- USDA is projecting smaller crops for cotton, rice and soybeans and bigger production for corn.
- Cotton's reduction in estimated production is accompanied by an expected decline in exports, due to weakening demand.
- World cotton stocks are recovering from the tight situation of the last two years, but the stocks to use ratio is still the lowest in 15 years.
USDA has lowered estimated U.S. cotton production by 1 million bales from last month due to record abandonment anticipated in Texas and knocked an equal amount off its export forecast because of weakening demand.
The July 12 Crop Production report and World Agricultural Supply and Demand Estimates also raised forecast corn production, while lowering estimates for rice and soybeans.
U.S. cotton production was reduced 1 million bales from last month, to 16 million bales, due primarily to historic drought conditions in Texas, where as much as 30 percent of the crop is expected to be abandoned.
Beginning stocks were raised 500,000 bales due to continued export sales cancellations and the slow pace of shipments in the final months of 2010-11.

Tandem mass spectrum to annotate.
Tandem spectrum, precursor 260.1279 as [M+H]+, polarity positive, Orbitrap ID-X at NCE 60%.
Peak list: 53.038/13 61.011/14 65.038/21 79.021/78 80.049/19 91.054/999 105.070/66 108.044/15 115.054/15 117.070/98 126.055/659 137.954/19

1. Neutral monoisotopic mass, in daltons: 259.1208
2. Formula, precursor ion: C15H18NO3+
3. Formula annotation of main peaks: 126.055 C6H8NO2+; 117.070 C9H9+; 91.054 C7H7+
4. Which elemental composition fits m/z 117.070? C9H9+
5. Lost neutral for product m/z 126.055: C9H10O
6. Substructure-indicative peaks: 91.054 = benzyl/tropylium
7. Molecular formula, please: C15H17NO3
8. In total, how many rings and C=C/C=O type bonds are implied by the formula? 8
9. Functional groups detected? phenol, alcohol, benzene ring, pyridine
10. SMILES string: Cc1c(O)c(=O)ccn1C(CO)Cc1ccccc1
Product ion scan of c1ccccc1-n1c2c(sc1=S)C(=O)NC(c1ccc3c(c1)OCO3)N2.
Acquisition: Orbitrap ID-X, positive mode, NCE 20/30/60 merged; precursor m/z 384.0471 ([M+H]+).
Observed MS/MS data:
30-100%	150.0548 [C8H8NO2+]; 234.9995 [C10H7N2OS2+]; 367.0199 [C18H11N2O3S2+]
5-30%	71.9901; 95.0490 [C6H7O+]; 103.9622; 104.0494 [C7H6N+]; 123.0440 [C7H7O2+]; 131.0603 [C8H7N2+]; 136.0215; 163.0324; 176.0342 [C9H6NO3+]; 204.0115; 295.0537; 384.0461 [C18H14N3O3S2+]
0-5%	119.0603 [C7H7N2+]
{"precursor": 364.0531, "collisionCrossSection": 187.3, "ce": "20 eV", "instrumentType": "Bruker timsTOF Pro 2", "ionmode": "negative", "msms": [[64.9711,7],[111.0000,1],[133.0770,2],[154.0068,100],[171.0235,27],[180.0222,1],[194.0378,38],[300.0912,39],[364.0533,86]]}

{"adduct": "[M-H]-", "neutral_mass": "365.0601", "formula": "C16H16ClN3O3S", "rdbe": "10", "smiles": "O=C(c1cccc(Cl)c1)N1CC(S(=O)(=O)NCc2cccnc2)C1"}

Projected exports were lowered 1 million bales to 12 million, due both to reduced U.S. supplies and weaker foreign demand. Ending stocks were raised to 3 million bales, but the forecast stocks-to-use ratio of 19 percent is still relatively tight. The average price received by producers is now projected at 90 cents to $1.10 per pound.
World cotton consumption was lowered nearly 2 percent from last month, as surplus yarn stocks and substitution of polyester for cotton in textile products are expected to reduce demand below previous expectations.
Imports were reduced for several countries as a result of weaker demand growth, with China accounting for more than half of the reduction. Exports were reduced for the United States, Brazil, and Australia, but were raised for India.
World ending stocks were increased nearly 6 percent to 51 million bales. The projected stocks-to-use ratio of 44 percent reflects recovery from the very tight levels of the two preceding years, but is still the third lowest since 1994-95, according to USDA.